Criticism’s Damage

I had a personal experience recently which helped me gain a deeper understanding of criticism and its impact on an intimate relationship.  My wife and I were driving somewhere we had never been.  I had a map and when we stopped for gas, she suggested I ask for directions.  I felt comfortable and confident in my understanding of twindshield.1he map and told her it wasn’t necessary.  Of course, we got lost!  The combination of having no idea where we were and low blood sugar caused her to snipe at me, “You are so arrogant!  You won’t even ask for directions.”  Now understand, my wife is the kindest person I know (and the person who comes in second is way back there in the distance).  I’m a very lucky person to have her in my life.  These kinds of barbs are almost unheard of in our relationship, going in either direction.  Indeed, she apologized for it shortly afterward and her remorse for the intemperance was legitimate.

Still, I could not let it go.  I experienced myself folding back into myself and I really didn’t want to be around her or have anything to do with her for a couple of hours.  She’d ask if I was still mad and I’d say that I didn’t want to talk about it…because I didn’t want to talk about it.  I was emotionally shaken.  I had a dark cloud hanging over me and not only couldn’t shake it, I had not desire to shake it.  This state lasted until that night and, still, it hung on in lighter form until I awoke the next day and felt fine and reconnected.  I’m glad I was allowed to go into my shell and not have that become an issue, only to escalate our emotions and time was permitted to salve my wound.

But what was that wound?  I certainly understood that the next day, looking back at my strong reaction.  During many years of my childhood, I was the target of pretty consistent criticism.  We all have our own themes and I recall mine as having the flavor of, “You have so much potential, but you ___________ .  That blank would be filled in with a criticism of my character in some way.  Over the years, I was able to put the lie to those internalized barbs that would, for so many years, deflate my sense of confidence and well-being.  Yet, that one critical barb from the person closest in the world to me (and that’s an important part of this) felt like a scab being violently ripped off, exposing my raw, pulsing vulnerability to the open air (and wind and dirt and rubbing and….anything that was further damage).  So I had to fold up into myself and let the wound heal.  For those hours, the world was suddenly transformed into a profoundly unsafe place and retreat was the only remedy.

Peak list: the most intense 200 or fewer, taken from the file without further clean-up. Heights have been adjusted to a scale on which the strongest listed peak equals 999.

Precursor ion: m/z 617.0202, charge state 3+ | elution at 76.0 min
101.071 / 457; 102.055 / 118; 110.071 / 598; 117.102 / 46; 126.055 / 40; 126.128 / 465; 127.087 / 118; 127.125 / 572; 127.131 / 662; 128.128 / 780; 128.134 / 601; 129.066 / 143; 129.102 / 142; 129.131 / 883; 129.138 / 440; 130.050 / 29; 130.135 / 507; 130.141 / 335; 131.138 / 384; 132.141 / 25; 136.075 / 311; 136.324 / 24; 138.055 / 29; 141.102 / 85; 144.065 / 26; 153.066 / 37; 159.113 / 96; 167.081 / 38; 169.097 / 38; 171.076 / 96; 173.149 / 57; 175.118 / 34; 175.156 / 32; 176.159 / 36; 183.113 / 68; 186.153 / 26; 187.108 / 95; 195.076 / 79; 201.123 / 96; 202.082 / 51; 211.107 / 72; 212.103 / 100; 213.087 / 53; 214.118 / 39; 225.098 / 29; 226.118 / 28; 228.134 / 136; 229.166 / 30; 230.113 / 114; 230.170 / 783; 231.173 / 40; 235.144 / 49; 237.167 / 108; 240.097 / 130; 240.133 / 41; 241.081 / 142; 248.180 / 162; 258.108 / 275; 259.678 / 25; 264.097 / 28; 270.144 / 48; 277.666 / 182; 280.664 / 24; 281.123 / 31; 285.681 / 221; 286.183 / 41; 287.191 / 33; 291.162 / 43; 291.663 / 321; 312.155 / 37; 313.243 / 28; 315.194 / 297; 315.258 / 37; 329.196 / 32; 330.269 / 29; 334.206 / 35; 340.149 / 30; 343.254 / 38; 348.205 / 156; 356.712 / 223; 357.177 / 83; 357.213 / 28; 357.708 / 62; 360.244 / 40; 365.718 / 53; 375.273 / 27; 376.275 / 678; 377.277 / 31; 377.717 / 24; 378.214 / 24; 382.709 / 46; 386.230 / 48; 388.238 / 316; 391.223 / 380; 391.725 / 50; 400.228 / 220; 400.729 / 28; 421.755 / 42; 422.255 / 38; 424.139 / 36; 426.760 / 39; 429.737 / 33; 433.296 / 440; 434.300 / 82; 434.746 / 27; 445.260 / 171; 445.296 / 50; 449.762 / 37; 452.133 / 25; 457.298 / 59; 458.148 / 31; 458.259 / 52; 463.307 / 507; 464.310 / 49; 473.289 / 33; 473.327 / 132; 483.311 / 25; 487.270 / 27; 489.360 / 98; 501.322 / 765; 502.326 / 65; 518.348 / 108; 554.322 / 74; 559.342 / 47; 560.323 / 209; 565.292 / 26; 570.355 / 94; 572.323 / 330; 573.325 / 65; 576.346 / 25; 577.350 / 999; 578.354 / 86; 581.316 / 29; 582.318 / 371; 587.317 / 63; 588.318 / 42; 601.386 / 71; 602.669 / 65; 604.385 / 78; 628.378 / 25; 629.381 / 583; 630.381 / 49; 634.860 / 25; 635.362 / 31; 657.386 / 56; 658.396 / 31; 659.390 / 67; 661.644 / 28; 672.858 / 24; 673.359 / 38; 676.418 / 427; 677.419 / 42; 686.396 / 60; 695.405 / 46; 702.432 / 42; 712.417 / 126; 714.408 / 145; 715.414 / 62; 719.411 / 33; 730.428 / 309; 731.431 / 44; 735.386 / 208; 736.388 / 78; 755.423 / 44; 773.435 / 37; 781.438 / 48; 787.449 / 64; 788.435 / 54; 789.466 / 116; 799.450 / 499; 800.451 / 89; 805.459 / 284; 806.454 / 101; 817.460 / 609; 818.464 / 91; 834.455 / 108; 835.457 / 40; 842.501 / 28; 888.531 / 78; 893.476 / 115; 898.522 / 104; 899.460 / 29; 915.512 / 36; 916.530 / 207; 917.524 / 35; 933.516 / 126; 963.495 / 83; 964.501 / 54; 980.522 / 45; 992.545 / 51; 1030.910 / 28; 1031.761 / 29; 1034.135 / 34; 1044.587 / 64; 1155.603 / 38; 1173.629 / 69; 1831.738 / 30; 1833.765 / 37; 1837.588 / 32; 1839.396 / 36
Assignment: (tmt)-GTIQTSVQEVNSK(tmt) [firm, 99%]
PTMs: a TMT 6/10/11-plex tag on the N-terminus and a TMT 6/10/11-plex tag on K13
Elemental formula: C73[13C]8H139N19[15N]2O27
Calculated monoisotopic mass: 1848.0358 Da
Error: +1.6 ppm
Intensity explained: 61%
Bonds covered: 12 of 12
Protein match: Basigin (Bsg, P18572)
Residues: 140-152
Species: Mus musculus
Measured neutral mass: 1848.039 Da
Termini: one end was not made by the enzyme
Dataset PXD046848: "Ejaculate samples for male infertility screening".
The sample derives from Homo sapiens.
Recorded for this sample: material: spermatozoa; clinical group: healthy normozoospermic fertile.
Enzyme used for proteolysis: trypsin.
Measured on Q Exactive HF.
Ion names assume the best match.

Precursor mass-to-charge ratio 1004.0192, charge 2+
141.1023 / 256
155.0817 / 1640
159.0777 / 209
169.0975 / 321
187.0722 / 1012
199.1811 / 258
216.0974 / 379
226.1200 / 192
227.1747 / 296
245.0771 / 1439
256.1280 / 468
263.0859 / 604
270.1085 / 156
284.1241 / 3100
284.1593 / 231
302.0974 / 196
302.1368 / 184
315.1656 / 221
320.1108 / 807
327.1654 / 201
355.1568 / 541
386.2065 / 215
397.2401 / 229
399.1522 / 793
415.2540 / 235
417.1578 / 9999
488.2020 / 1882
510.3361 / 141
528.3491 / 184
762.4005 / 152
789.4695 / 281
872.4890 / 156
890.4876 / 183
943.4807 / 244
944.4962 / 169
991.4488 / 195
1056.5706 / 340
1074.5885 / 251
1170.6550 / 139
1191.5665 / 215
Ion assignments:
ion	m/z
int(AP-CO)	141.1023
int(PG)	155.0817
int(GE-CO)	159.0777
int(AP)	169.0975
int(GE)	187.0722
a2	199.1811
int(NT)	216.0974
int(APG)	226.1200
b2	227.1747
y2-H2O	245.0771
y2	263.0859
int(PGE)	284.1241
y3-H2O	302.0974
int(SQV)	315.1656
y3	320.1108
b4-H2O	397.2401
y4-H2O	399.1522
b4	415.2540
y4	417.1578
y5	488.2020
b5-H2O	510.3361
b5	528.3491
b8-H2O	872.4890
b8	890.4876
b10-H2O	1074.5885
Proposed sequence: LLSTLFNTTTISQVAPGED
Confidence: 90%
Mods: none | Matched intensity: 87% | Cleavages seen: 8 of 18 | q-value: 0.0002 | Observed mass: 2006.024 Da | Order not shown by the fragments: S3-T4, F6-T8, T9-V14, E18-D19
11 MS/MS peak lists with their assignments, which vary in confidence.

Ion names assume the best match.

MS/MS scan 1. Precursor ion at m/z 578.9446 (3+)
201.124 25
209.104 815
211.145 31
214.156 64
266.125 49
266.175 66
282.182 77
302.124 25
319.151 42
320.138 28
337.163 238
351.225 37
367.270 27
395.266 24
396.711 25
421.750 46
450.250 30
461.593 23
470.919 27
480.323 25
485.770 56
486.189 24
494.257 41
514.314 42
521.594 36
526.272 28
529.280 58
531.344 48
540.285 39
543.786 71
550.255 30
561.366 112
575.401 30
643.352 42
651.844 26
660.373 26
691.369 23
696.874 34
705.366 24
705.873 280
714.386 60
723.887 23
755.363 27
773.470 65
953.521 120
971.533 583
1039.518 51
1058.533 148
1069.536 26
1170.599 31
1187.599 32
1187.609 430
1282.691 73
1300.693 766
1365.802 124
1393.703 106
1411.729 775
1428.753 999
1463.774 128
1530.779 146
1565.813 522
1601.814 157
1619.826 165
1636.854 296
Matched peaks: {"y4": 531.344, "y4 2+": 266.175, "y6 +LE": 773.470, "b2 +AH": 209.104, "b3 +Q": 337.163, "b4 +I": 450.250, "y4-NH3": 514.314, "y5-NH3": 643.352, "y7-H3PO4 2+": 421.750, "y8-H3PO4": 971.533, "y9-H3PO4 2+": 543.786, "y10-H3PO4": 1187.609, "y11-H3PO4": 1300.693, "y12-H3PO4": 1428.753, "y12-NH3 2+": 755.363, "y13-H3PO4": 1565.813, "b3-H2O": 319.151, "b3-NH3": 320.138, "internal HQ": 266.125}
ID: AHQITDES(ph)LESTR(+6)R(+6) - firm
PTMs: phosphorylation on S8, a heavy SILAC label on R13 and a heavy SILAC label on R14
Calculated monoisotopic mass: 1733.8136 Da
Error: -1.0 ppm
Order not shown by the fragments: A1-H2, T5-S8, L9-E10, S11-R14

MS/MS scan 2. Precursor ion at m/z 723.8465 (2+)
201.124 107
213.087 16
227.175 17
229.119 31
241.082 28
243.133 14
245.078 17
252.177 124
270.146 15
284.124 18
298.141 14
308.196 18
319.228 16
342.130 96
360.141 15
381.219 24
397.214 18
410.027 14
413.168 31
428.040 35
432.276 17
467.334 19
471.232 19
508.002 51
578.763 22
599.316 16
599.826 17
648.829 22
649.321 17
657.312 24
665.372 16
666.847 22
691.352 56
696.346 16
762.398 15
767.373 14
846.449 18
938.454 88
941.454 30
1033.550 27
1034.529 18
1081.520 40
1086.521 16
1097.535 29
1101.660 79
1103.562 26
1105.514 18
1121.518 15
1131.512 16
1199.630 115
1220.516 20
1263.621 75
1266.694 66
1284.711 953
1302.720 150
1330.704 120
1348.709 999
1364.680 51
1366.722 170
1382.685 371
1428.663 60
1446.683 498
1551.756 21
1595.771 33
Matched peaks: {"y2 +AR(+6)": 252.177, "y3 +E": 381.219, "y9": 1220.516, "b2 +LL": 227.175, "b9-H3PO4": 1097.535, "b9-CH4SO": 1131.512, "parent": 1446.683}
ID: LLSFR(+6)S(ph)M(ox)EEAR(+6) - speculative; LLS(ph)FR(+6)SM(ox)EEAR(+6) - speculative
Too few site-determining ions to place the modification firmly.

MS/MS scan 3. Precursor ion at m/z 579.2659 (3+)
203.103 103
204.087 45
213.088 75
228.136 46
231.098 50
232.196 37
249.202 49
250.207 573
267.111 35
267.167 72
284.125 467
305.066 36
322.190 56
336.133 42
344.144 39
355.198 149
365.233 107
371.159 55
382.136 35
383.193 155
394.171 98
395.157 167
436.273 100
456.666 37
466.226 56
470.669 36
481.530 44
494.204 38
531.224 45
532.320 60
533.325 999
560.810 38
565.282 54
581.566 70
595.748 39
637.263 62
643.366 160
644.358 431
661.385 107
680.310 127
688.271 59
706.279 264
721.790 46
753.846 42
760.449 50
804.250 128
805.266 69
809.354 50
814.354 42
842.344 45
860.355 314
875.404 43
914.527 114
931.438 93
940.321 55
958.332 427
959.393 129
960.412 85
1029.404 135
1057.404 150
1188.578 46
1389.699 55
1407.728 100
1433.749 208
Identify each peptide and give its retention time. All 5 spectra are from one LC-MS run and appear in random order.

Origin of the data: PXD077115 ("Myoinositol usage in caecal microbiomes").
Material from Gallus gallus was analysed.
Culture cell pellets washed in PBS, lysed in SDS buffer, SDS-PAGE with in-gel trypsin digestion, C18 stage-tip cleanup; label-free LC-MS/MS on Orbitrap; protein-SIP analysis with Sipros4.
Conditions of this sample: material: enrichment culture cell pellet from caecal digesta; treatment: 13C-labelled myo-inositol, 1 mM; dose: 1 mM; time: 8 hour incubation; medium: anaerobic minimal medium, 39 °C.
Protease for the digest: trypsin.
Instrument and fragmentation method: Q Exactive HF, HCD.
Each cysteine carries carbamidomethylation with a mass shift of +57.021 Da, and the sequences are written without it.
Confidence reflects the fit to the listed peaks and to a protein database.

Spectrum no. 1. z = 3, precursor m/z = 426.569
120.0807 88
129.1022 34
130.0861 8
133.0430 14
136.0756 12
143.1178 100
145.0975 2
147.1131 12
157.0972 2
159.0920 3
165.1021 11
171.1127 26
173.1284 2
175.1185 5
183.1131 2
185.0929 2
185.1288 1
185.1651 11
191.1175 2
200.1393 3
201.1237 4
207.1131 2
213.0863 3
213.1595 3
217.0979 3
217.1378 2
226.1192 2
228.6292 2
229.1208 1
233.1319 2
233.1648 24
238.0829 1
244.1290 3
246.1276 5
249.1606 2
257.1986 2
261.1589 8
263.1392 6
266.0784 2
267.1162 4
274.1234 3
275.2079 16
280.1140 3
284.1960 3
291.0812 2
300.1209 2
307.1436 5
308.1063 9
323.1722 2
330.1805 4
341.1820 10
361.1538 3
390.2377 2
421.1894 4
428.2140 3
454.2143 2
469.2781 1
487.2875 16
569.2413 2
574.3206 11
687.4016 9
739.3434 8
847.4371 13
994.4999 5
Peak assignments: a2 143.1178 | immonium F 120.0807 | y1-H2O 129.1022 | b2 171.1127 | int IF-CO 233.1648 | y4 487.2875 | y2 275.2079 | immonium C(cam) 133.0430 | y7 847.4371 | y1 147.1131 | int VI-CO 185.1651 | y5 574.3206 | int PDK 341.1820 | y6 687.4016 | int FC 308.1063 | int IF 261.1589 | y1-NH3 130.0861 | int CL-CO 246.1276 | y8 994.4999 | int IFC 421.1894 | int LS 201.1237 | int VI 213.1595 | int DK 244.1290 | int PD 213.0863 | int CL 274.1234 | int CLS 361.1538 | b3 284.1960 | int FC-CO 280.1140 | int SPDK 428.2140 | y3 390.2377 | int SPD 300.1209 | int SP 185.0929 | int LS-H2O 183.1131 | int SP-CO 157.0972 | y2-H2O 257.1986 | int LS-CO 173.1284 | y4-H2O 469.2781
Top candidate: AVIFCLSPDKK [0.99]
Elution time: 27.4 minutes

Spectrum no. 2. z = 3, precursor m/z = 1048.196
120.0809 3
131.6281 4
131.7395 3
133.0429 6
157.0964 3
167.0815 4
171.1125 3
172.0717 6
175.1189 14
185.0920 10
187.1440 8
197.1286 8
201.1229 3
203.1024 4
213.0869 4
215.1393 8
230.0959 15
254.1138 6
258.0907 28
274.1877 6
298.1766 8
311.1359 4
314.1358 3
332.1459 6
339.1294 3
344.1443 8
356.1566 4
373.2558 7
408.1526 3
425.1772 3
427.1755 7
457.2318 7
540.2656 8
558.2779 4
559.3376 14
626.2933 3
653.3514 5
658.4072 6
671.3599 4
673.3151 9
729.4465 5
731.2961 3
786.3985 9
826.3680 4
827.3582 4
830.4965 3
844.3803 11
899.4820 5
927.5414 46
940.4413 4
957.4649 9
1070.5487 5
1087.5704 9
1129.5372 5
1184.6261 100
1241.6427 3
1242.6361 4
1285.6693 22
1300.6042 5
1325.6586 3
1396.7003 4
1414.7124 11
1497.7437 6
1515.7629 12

I can say with great confidence that my experience of early, chronic, and painful criticism has been shared by many (perhaps most) of us.  John Gottman has identified criticism as one of his Four Horsemen of marriage apocalypse.  I understood from my recent experience why that may be so.  Also, and most importantly for my work, couples in distress often enter my office with one partner, not knowing how to make connection with a disconnected spouse, criticize incessantly.  It is a reflection not of meanness or ill will.  Rather this reflects an almost desperate effort to make connection and overcome a feeling of utter isolation and abandonment.   The critical partner is not the “bad guy.”  However in their pain of abandonment, it is hard for the criticized partner to find the words to help them understand the ancient and existential pain that can be experienced from being on the receiving end.  I hope that my own experience recently will help me find better ways to assist the criticized partner describe their wound in ways that the other can understand without feeling blamed or judged.  That, after all, is one of the primary goals of couples therapy.

Life……Happens

When I meet with a couple for the first time there are a couple of things I want to understand about them from the outset – aside from what brinstormgs them to my office now.  The first element of any assessment is their interactive process.  How do these people relate?  Are they volatile (or exercising a lot of self control not to be volatile in my presence)?  How quickly does one or the other person become emotionally reactive and when that happens, what does their partner do in their own reaction?  Emotionally Focused Couples Therapists, in their early interactions with a couple in distress, are ever vigilant for indications of this particular pair’s cycle.  It’s at the heart of the healing work we do and it’s darn near guaranteed, that if a therapist can help a couple understand the process by which each becomes emotionally reactive to the other (and then is responded to with an equally emotional reaction) we have traveled leagues in the direction of creating safety and an emotionally calmer domestic environment.  But there’s yet another critical part of any assessment of a couple in distress.

How is life treating them?